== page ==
On Dec. 30, the Town Board approved Creighton’s recommendations and authorized them to prepare construction plans, identify right-of-way needs and develop bid specifications for the proposed improvements.

If the town moves forward with the roundabout plan, it would need to take strips of land from seven properties — one of them residential. This could require eminent domain proceedings if the landowners don’t reach a voluntary agreement with the town, and several temporary easements for grading and rebuilding driveways.

The public hearing, scheduled for 6:55 p.m. Monday at Town Hall, will be to meet the requirements of Eminent Domain Procedure Law. Opponents of the plan say they will show up, but are encouraging other members of the public to be there and voice their concerns, as well. Creighton Manning representatives will be at the hearing to present information. Those unable to make the hearing can still submit written statements to the town until March 13.

At Saturday’s protest, former Ballston Town Supervisor Patti Southworth said she’s concerned that a $250,000 federal grant from the National Center for Safe Routes to School is being used to fund part of the $6 million project. The grant will pay for sidewalks, crosswalks and school-zone signs near the Chango Elementary School.

“That money is supposed to be used to encourage kids to get off the bus and walk to school or bike to school and the roundabouts will really make that impractical,” she said. “They’re actually causing more of a hazard.”

Southworth, who recently announced she’s running for Republican Hugh Farley’s seat in the state Senate, recently tried to walk from the Malta Commons Business Park to the new Malta Med Emergent Care facility. For anyone counting, that’s four roundabouts to traverse in just half a mile.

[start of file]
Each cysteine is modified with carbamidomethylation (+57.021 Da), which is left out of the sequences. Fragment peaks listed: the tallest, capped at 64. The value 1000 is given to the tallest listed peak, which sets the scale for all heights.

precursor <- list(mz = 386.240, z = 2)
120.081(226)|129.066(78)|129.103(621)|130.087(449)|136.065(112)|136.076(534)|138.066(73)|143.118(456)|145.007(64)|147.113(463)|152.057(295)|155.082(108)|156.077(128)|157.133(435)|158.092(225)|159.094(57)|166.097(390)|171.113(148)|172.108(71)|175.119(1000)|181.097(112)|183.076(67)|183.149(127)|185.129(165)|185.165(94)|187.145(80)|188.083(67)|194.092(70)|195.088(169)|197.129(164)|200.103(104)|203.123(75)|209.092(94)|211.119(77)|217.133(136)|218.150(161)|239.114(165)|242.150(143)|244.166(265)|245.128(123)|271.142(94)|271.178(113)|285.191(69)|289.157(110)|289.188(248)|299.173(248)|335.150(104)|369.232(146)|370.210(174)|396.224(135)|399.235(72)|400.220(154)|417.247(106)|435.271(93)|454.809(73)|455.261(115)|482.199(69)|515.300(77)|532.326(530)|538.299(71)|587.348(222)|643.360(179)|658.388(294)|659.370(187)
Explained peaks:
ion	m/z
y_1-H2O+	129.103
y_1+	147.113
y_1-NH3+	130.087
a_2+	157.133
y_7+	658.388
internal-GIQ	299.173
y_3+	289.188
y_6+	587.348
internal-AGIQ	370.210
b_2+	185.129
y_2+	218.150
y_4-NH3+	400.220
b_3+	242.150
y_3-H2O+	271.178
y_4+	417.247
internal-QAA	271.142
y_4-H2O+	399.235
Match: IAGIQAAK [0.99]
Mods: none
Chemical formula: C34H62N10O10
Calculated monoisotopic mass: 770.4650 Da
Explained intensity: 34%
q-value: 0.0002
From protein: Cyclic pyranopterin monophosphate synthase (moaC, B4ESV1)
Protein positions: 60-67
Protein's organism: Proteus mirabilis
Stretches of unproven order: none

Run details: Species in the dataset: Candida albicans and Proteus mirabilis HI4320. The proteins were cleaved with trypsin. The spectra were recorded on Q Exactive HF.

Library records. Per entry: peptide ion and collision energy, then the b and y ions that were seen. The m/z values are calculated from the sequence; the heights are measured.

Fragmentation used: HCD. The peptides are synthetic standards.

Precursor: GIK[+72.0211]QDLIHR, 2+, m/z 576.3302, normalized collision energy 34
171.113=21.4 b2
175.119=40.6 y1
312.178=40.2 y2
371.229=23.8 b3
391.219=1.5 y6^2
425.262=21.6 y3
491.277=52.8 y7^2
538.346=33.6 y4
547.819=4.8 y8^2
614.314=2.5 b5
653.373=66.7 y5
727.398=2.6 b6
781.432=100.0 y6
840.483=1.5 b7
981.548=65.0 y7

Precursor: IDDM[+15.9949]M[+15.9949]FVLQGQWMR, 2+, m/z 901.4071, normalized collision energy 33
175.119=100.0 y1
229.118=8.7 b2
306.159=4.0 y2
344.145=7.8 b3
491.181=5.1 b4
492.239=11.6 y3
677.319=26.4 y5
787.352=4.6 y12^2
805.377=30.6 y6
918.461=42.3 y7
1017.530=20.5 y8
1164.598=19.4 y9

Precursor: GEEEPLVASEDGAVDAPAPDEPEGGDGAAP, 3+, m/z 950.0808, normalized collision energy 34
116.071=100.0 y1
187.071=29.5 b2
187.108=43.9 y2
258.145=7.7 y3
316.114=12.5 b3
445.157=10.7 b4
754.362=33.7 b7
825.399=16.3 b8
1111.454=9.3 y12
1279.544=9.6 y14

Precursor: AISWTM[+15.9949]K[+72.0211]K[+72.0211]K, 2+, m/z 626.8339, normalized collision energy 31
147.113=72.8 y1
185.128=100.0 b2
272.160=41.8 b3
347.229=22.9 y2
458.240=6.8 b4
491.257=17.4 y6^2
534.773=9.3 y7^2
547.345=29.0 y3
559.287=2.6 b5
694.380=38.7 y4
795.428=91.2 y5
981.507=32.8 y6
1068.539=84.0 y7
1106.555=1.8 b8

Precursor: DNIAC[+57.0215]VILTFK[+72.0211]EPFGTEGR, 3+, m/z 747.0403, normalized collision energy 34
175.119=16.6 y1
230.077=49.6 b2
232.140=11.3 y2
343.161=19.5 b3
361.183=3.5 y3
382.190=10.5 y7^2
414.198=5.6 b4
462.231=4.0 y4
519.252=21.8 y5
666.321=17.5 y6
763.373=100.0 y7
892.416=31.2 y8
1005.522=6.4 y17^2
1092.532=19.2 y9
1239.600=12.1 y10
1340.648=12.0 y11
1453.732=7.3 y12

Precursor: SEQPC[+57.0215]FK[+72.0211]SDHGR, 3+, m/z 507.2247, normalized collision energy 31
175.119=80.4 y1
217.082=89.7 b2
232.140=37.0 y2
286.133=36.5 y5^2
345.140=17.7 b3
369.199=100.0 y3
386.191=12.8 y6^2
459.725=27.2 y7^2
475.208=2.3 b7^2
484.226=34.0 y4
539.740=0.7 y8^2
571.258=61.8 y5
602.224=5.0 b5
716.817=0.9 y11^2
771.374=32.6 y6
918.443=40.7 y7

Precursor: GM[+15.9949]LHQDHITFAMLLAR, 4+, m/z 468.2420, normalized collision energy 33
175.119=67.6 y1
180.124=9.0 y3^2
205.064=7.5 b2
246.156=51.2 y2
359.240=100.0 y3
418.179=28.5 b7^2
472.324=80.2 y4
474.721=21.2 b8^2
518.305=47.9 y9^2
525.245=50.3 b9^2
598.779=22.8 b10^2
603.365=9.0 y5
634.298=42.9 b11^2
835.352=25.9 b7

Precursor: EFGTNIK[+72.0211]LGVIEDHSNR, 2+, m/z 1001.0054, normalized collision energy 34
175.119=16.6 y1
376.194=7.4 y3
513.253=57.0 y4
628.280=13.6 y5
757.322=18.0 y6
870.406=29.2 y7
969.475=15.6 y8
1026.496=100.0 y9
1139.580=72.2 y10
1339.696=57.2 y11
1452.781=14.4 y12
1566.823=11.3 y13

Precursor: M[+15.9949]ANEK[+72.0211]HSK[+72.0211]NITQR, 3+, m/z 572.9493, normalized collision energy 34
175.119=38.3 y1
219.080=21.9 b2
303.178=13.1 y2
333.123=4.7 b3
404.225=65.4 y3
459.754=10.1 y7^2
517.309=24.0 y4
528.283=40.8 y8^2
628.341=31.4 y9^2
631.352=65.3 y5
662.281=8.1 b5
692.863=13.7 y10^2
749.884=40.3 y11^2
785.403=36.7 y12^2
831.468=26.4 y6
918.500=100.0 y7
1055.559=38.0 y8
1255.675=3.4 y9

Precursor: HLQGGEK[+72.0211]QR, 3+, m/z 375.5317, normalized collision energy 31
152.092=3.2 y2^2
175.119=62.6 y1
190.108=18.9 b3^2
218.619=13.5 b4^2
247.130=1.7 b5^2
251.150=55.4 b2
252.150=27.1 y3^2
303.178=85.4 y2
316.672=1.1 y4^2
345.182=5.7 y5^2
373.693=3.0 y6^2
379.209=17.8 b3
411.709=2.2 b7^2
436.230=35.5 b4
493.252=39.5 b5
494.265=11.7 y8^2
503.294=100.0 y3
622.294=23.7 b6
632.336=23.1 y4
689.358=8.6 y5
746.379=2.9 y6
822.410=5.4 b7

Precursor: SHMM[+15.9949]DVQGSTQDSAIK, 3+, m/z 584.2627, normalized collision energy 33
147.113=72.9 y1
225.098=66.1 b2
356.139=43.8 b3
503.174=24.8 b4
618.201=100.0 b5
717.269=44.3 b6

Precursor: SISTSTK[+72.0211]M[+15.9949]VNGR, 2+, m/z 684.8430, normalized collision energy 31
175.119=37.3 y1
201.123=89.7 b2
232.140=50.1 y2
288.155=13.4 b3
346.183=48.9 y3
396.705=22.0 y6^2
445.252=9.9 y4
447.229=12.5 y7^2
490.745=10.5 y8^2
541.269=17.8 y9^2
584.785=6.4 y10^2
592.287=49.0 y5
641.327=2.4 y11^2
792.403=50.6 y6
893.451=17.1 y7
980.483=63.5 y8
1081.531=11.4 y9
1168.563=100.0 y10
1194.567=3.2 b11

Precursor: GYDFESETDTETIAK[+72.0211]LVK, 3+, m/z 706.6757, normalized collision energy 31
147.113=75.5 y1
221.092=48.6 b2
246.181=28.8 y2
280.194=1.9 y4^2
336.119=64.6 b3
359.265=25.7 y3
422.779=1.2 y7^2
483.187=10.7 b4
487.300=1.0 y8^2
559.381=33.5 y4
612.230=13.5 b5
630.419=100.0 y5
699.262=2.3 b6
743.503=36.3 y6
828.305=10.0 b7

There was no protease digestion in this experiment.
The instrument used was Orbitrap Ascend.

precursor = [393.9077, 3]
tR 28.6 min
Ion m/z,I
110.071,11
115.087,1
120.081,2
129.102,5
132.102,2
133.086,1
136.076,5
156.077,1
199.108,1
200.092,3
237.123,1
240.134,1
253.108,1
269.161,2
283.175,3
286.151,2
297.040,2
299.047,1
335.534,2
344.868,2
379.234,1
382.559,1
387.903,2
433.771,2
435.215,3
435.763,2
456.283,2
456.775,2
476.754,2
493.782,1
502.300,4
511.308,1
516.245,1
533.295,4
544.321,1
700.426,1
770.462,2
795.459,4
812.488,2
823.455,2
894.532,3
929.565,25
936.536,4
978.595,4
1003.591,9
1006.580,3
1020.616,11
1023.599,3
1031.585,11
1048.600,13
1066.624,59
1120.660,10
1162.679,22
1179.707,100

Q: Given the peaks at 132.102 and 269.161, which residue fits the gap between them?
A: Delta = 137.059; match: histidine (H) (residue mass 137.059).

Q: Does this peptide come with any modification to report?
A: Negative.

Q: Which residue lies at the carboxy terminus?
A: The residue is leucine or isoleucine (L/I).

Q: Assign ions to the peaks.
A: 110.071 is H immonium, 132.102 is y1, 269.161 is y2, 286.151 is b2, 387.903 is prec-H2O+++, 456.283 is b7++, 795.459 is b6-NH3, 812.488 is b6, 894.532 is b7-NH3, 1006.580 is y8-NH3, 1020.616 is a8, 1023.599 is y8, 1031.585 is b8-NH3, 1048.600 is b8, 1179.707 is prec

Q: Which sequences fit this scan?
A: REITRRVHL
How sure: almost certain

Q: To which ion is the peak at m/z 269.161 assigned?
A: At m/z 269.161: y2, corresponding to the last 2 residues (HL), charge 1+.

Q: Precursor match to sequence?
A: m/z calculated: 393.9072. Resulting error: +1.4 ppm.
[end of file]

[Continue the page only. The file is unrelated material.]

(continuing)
“I wanted to see for myself how safe it is,” she said. “They’re telling me it’s safe, it’s easy to do. I tried to walk it. It is not easy and it is not safe. The issue is safety and getting people able to walk and to utilize their community. It’s not about how fast can we get through this intersection to get to work. These are the people who are going to have to live with these improvements day in and day out, not just on their way to work and not just on their way home.”

 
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March 4, 2014
12:29 p.m.
scottb says...

The safety of a pedestrian crossing any road, regardless of the intersection control, can be enhanced in many different ways. Signing and marking the crossing is usually the first step. Shortening the crossing distance is another. The safest shortening method is a median that permits pedestrians to cross one direction of traffic at a time (two-phase), like at a modern roundabout. This is particularly helpful for the youngest and oldest pedestrians. Enhanced markings include advance stop bars where any half of the crossing has more than one lane. This helps reduce the double-threat collisions on multi-lane crossings. Raised crossings slow traffic right were pedestrians cross. If emergency access is a concern, placement of speed cushions in advance of the crossing are a solution. Electronic warnings, like rapid flash beacons, increase motorists’ awareness of pedestrian activity. Hybrid beacons (with a red indication) or full signals are usually reserved for locations with the busiest traffic or pedestrian uses (due to cost). One advantage of beacons is they usually rest in off, so auto traffic is only delayed when pedestrians need the extra help crossing. With a menu of ways to improve crossing safety, choosing the best one depends on local conditions. However, each of these options is moot if there are not laws in place, or enforced, to clearly identify who has the right of way to begin with.